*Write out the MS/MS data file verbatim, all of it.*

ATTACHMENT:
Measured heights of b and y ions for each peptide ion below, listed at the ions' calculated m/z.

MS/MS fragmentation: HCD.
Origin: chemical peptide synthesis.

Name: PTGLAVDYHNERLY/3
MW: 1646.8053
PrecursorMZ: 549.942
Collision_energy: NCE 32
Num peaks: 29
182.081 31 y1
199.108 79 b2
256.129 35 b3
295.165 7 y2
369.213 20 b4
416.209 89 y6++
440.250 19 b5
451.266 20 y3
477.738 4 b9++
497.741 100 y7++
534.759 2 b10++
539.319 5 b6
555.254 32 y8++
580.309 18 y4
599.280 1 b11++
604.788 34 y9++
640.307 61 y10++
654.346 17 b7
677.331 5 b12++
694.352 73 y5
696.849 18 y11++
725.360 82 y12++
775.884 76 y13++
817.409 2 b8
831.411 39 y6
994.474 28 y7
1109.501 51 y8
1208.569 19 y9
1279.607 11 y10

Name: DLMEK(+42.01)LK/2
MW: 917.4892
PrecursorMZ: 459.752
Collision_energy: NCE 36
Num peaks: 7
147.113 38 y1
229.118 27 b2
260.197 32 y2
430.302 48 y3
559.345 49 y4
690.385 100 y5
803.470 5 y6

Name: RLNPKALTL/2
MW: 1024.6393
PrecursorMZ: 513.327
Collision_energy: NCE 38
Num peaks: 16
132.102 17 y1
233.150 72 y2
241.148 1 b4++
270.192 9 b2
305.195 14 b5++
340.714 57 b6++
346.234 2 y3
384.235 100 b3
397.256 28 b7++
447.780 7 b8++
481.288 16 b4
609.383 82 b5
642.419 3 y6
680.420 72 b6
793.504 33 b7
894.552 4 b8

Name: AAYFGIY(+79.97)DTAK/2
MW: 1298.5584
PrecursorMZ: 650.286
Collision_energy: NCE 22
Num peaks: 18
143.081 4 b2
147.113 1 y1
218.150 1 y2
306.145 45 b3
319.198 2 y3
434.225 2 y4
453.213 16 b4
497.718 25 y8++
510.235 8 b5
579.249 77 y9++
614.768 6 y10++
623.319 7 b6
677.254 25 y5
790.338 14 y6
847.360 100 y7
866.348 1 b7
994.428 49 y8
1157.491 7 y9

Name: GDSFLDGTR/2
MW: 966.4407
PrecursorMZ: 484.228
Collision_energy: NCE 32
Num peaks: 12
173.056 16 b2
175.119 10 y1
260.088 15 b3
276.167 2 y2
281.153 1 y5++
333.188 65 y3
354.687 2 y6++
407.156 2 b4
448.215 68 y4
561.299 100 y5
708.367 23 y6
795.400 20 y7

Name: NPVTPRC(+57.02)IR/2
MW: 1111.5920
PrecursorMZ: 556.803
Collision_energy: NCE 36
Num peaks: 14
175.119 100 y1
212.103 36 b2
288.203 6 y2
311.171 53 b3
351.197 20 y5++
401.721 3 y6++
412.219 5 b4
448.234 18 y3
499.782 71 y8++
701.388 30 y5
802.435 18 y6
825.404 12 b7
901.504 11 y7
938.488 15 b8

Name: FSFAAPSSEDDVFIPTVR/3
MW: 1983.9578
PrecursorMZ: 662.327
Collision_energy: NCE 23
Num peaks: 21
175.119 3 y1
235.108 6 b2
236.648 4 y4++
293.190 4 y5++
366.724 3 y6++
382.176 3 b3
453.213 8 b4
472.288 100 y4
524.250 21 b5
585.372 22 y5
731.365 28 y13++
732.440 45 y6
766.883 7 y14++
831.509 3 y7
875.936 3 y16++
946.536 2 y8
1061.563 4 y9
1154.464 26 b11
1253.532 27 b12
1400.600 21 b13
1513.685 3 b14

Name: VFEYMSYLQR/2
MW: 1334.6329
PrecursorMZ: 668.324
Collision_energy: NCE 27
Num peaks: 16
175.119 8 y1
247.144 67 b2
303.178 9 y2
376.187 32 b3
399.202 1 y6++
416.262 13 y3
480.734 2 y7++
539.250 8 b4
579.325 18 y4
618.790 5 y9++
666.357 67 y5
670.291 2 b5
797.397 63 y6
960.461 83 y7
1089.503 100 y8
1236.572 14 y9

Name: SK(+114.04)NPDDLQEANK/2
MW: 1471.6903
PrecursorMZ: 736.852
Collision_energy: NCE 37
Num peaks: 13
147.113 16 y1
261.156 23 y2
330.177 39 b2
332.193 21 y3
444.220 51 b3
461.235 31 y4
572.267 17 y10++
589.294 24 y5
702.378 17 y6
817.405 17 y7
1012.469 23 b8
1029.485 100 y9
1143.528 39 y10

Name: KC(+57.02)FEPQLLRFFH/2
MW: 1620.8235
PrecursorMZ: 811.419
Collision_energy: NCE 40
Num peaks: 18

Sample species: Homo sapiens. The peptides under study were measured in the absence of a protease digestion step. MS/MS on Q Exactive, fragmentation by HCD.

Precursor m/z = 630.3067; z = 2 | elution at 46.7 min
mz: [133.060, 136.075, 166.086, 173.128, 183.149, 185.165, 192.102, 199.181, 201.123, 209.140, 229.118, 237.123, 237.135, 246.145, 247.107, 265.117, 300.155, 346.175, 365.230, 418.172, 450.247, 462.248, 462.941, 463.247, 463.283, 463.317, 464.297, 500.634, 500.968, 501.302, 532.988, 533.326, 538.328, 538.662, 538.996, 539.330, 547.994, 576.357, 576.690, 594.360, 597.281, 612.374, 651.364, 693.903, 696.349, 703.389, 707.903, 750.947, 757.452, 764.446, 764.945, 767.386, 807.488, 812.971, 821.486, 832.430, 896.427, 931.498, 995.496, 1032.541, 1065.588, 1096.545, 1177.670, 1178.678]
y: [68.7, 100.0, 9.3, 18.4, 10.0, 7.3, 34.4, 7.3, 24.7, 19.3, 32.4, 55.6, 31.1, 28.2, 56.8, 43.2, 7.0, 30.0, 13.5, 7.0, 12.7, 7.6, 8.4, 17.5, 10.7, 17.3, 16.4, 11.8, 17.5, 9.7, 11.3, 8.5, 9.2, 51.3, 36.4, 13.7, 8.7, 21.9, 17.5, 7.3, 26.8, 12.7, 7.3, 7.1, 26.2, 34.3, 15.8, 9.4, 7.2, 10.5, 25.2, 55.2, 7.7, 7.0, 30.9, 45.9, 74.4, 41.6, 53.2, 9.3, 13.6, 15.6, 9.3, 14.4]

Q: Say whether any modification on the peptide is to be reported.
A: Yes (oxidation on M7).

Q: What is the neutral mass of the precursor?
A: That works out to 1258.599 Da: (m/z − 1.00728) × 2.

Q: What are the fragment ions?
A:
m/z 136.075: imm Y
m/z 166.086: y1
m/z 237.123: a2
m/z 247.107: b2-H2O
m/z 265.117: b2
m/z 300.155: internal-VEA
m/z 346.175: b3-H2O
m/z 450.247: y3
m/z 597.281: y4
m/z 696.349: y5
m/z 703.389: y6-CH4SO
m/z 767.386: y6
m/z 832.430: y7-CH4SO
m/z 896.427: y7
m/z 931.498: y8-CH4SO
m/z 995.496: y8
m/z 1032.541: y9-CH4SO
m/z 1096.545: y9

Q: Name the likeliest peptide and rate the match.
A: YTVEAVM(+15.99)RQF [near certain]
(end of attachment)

Measured heights of b and y ions for each peptide ion below, listed at the ions' calculated m/z.

MS/MS fragmentation: HCD.
Origin: chemical peptide synthesis.

Name: PTGLAVDYHNERLY/3
MW: 1646.8053
PrecursorMZ: 549.942
Collision_energy: NCE 32
Num peaks: 29
182.081 31 y1
199.108 79 b2
256.129 35 b3
295.165 7 y2
369.213 20 b4
416.209 89 y6++
440.250 19 b5
451.266 20 y3
477.738 4 b9++
497.741 100 y7++
534.759 2 b10++
539.319 5 b6
555.254 32 y8++
580.309 18 y4
599.280 1 b11++
604.788 34 y9++
640.307 61 y10++
654.346 17 b7
677.331 5 b12++
694.352 73 y5
696.849 18 y11++
725.360 82 y12++
775.884 76 y13++
817.409 2 b8
831.411 39 y6
994.474 28 y7
1109.501 51 y8
1208.569 19 y9
1279.607 11 y10

Name: DLMEK(+42.01)LK/2
MW: 917.4892
PrecursorMZ: 459.752
Collision_energy: NCE 36
Num peaks: 7
147.113 38 y1
229.118 27 b2
260.197 32 y2
430.302 48 y3
559.345 49 y4
690.385 100 y5
803.470 5 y6

Name: RLNPKALTL/2
MW: 1024.6393
PrecursorMZ: 513.327
Collision_energy: NCE 38
Num peaks: 16
132.102 17 y1
233.150 72 y2
241.148 1 b4++
270.192 9 b2
305.195 14 b5++
340.714 57 b6++
346.234 2 y3
384.235 100 b3
397.256 28 b7++
447.780 7 b8++
481.288 16 b4
609.383 82 b5
642.419 3 y6
680.420 72 b6
793.504 33 b7
894.552 4 b8

Name: AAYFGIY(+79.97)DTAK/2
MW: 1298.5584
PrecursorMZ: 650.286
Collision_energy: NCE 22
Num peaks: 18
143.081 4 b2
147.113 1 y1
218.150 1 y2
306.145 45 b3
319.198 2 y3
434.225 2 y4
453.213 16 b4
497.718 25 y8++
510.235 8 b5
579.249 77 y9++
614.768 6 y10++
623.319 7 b6
677.254 25 y5
790.338 14 y6
847.360 100 y7
866.348 1 b7
994.428 49 y8
1157.491 7 y9

Name: GDSFLDGTR/2
MW: 966.4407
PrecursorMZ: 484.228
Collision_energy: NCE 32
Num peaks: 12
173.056 16 b2
175.119 10 y1
260.088 15 b3
276.167 2 y2
281.153 1 y5++
333.188 65 y3
354.687 2 y6++
407.156 2 b4
448.215 68 y4
561.299 100 y5
708.367 23 y6
795.400 20 y7

Name: NPVTPRC(+57.02)IR/2
MW: 1111.5920
PrecursorMZ: 556.803
Collision_energy: NCE 36
Num peaks: 14
175.119 100 y1
212.103 36 b2
288.203 6 y2
311.171 53 b3
351.197 20 y5++
401.721 3 y6++
412.219 5 b4
448.234 18 y3
499.782 71 y8++
701.388 30 y5
802.435 18 y6
825.404 12 b7
901.504 11 y7
938.488 15 b8

Name: FSFAAPSSEDDVFIPTVR/3
MW: 1983.9578
PrecursorMZ: 662.327
Collision_energy: NCE 23
Num peaks: 21
175.119 3 y1
235.108 6 b2
236.648 4 y4++
293.190 4 y5++
366.724 3 y6++
382.176 3 b3
453.213 8 b4
472.288 100 y4
524.250 21 b5
585.372 22 y5
731.365 28 y13++
732.440 45 y6
766.883 7 y14++
831.509 3 y7
875.936 3 y16++
946.536 2 y8
1061.563 4 y9
1154.464 26 b11
1253.532 27 b12
1400.600 21 b13
1513.685 3 b14

Name: VFEYMSYLQR/2
MW: 1334.6329
PrecursorMZ: 668.324
Collision_energy: NCE 27
Num peaks: 16
175.119 8 y1
247.144 67 b2
303.178 9 y2
376.187 32 b3
399.202 1 y6++
416.262 13 y3
480.734 2 y7++
539.250 8 b4
579.325 18 y4
618.790 5 y9++
666.357 67 y5
670.291 2 b5
797.397 63 y6
960.461 83 y7
1089.503 100 y8
1236.572 14 y9

Name: SK(+114.04)NPDDLQEANK/2
MW: 1471.6903
PrecursorMZ: 736.852
Collision_energy: NCE 37
Num peaks: 13
147.113 16 y1
261.156 23 y2
330.177 39 b2
332.193 21 y3
444.220 51 b3
461.235 31 y4
572.267 17 y10++
589.294 24 y5
702.378 17 y6
817.405 17 y7
1012.469 23 b8
1029.485 100 y9
1143.528 39 y10

Name: KC(+57.02)FEPQLLRFFH/2
MW: 1620.8235
PrecursorMZ: 811.419
Collision_energy: NCE 40
Num peaks: 18

Sample species: Homo sapiens. The peptides under study were measured in the absence of a protease digestion step. MS/MS on Q Exactive, fragmentation by HCD.

Precursor m/z = 630.3067; z = 2 | elution at 46.7 min
mz: [133.060, 136.075, 166.086, 173.128, 183.149, 185.165, 192.102, 199.181, 201.123, 209.140, 229.118, 237.123, 237.135, 246.145, 247.107, 265.117, 300.155, 346.175, 365.230, 418.172, 450.247, 462.248, 462.941, 463.247, 463.283, 463.317, 464.297, 500.634, 500.968, 501.302, 532.988, 533.326, 538.328, 538.662, 538.996, 539.330, 547.994, 576.357, 576.690, 594.360, 597.281, 612.374, 651.364, 693.903, 696.349, 703.389, 707.903, 750.947, 757.452, 764.446, 764.945, 767.386, 807.488, 812.971, 821.486, 832.430, 896.427, 931.498, 995.496, 1032.541, 1065.588, 1096.545, 1177.670, 1178.678]
y: [68.7, 100.0, 9.3, 18.4, 10.0, 7.3, 34.4, 7.3, 24.7, 19.3, 32.4, 55.6, 31.1, 28.2, 56.8, 43.2, 7.0, 30.0, 13.5, 7.0, 12.7, 7.6, 8.4, 17.5, 10.7, 17.3, 16.4, 11.8, 17.5, 9.7, 11.3, 8.5, 9.2, 51.3, 36.4, 13.7, 8.7, 21.9, 17.5, 7.3, 26.8, 12.7, 7.3, 7.1, 26.2, 34.3, 15.8, 9.4, 7.2, 10.5, 25.2, 55.2, 7.7, 7.0, 30.9, 45.9, 74.4, 41.6, 53.2, 9.3, 13.6, 15.6, 9.3, 14.4]

Q: Say whether any modification on the peptide is to be reported.
A: Yes (oxidation on M7).

Q: What is the neutral mass of the precursor?
A: That works out to 1258.599 Da: (m/z − 1.00728) × 2.

Q: What are the fragment ions?
A:
m/z 136.075: imm Y
m/z 166.086: y1
m/z 237.123: a2
m/z 247.107: b2-H2O
m/z 265.117: b2
m/z 300.155: internal-VEA
m/z 346.175: b3-H2O
m/z 450.247: y3
m/z 597.281: y4
m/z 696.349: y5
m/z 703.389: y6-CH4SO
m/z 767.386: y6
m/z 832.430: y7-CH4SO
m/z 896.427: y7
m/z 931.498: y8-CH4SO
m/z 995.496: y8
m/z 1032.541: y9-CH4SO
m/z 1096.545: y9

Q: Name the likeliest peptide and rate the match.
A: YTVEAVM(+15.99)RQF [near certain]